Member Activity

FDID-SL being a youth serving civil society organization, working with urban youths associated with drug and alcohol abuse in Freetown, Bo and Moyamba is disturbed by the recent spate of death of young people due to consumption of improperly brewed alcohols that have proliferated the market with little or no check form the Standard Bureau or the Consumer Protection Agency.

It is with deep heart that FDID-SL observed the Funeral Rites of 16 youths formerly of Sewa Grounds who lost their lives through the Consumption of Poorly brewed alcohol. It also saddened the Executive Director and all staff members of FDID-SL to similarly observe the burial rites of ten young person’s former of New London in Bo who lost their precious lives through the intake of badly produced alcoholic drinks. These youths totaling 26 were in the prime of life who would have contributed immensely to the development of this nation.

FDID-SL is of the view that the wellbeing and development of our future leaders should be the concern of not only government but also every well-meaning Sierra Leonean. In this vein, we are calling on the consumer Protect Agency and the Standard Bureau all creatures of statute to urgently look into the production and importation of alcoholic drinks. It is our fervent belief that these institutions were created to ensure that the final consumer of goods is protected against bad and poor quality goods. It is today abundantly clear that these agencies are either not functioning or are not just up to the task of protecting consumers.

The recently published United Nations Human Development Index gives life expectancy in Sierra Leone at 48 years. This is no good news comparing this to other nations where life expectancy stands at 80 years. We are of the view that the uncontrolled production and importation of poorly brewed alcohol into our market is partly responsible for the low life expectancy. FDID-SL is of the view that the youths of this country deserve to live a dignified life wherein issues appertaining to their physical wellbeing are placed at the top of government’s priority list. A nation with an unhealthy youthful population is unarguably doomed to fail as this portion of society forms the nucleus of its working class. Youth were the ones who participated actively in the war and were equally the ones who suffered most. It therefore behooves the government through its established agencies like the Standard Bureau and consumer Protection Agency to ensure that the market is reaped off these poorly brewed alcohols in order to protect the lives of our future leaders.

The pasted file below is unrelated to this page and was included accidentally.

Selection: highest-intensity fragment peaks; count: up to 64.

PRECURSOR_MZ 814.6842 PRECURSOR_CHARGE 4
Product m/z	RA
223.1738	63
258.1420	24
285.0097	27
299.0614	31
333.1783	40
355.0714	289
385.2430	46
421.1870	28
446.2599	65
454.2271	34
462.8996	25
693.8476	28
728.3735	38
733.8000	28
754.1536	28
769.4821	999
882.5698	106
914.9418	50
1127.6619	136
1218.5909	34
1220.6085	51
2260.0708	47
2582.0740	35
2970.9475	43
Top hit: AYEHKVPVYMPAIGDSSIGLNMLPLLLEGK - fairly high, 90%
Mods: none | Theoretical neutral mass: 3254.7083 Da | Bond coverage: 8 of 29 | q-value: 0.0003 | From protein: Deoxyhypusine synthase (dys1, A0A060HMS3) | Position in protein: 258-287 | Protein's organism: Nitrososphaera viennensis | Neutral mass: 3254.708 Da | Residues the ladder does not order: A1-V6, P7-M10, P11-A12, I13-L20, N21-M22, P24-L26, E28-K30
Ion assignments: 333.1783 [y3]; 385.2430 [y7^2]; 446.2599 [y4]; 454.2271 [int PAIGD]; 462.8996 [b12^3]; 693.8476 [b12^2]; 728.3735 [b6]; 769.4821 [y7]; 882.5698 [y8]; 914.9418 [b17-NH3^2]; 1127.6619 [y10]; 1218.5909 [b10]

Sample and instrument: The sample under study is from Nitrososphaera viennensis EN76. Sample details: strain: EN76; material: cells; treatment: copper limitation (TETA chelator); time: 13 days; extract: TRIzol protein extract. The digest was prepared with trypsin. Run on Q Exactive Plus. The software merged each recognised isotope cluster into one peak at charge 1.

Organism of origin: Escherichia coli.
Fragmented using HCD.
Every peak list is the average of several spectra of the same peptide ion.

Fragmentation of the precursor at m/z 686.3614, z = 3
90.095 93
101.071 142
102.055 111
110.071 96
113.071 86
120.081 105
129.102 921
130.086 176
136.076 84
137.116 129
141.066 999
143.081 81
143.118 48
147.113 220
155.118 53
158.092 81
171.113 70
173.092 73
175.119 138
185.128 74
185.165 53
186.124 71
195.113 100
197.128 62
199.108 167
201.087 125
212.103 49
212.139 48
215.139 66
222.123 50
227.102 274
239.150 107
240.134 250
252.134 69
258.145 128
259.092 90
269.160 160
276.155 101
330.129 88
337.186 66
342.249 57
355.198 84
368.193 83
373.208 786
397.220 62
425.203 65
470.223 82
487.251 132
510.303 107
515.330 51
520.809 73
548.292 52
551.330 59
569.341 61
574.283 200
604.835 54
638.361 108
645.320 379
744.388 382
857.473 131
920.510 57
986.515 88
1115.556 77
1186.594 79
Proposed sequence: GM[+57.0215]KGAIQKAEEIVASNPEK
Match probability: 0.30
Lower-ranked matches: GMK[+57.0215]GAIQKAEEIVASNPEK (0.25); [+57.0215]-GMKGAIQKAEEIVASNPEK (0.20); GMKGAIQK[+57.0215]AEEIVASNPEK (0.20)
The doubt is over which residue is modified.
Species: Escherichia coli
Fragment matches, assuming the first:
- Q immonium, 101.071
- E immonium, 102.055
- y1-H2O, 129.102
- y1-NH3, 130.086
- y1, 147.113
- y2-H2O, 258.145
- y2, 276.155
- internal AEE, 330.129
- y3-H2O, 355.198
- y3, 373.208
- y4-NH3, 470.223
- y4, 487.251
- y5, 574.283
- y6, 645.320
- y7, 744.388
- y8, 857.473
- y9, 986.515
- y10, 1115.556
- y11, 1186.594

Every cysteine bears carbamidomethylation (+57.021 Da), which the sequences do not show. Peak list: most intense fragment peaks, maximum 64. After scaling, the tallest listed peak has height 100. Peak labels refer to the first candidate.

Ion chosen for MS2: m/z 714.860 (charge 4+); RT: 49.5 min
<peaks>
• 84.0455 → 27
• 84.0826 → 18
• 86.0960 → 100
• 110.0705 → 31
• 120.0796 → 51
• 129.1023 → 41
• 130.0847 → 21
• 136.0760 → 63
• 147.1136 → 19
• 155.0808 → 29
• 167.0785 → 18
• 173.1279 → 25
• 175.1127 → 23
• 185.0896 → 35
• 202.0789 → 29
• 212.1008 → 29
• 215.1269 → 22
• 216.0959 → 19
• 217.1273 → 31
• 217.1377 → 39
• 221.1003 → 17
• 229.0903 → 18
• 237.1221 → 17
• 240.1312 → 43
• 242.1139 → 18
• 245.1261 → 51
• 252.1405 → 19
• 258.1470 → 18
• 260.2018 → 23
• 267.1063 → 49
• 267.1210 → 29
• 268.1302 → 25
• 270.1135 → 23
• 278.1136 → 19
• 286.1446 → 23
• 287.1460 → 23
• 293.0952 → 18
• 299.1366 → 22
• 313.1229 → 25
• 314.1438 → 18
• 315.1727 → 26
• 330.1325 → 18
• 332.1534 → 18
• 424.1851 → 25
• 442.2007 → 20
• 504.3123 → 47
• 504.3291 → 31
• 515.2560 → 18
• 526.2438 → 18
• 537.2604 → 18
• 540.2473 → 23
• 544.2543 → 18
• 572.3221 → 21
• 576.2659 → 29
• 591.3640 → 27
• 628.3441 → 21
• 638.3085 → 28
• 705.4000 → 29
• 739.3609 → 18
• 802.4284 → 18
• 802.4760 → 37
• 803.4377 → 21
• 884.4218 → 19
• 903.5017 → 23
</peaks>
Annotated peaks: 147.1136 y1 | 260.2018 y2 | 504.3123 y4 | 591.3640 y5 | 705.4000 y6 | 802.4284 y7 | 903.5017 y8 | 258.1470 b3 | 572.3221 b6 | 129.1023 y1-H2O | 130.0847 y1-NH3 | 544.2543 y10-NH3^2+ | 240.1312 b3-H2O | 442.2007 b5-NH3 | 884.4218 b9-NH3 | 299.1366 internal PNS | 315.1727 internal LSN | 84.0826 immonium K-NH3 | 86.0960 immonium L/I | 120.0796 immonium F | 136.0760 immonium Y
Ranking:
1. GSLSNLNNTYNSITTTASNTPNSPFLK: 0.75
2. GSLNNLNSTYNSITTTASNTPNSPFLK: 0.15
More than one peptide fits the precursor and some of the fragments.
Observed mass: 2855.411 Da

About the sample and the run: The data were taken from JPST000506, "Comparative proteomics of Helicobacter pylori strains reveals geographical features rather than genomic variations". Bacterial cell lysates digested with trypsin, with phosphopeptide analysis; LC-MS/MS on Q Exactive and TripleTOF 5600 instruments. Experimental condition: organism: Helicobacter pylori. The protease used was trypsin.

FDID-SL is kindly appealing to the young people of this nation to refrain from alcohol and drug abuse as it will only lead to their destruction and subsequently undermining national developmental strides.


Foundation for Democratic Initiatives and Development


Parents Contre la Drogue (P.C.D) is worried about the changes in French drug policy.

Since the 1970s, the French drug policy has been based on the Law on sanitary measures to fight against drug abuse and suppression of smuggling and the illegal use of poisons from December 31st 1970. The 1970’s Act raised drugs as a "social evil”, it blames for the first time in French history the simple use of all substances classified as narcotics without distinction between soft and hard drugs, between private and public, between occasional use, regular or problematic. The law makes no distinction between the various narcotics and applies equally to each of them. In the eyes of the law, there is no difference between cannabis and heroin use, It is the same for traffic. In the early 90s, the harm reduction policy arrived in France. Risk reduction was released on July 21, 1994. This policy is largely delegated to organisations working with harm reduction or self-support. For these organisations, the prohibition and repression are doomed to fail.

The majority of these organisations argue openly in favor of the legalization of cannabis and decriminalization (see the legalization) of all drugs. This can be done thanks to huge subsidies from the government (Ministry of Health, etc.) and local authorities. The amount of grants awarded each year for these organisations represent hundreds of thousands of euros. Thanks to these grants they can create campaigns for the legalization of cannabis and injection rooms, they can invite organisations or people responsible for injection rooms as K9 European conferences in Switzerland or even, as we have seen last, test drugs at taxpayer expense (an organisation of self-support has indeed tested 50 different drugs and made the apology in a journal. This journal is part-financed by the Ministry of Health). The French press, partly composed of libertarian journalists, of course gives them full support.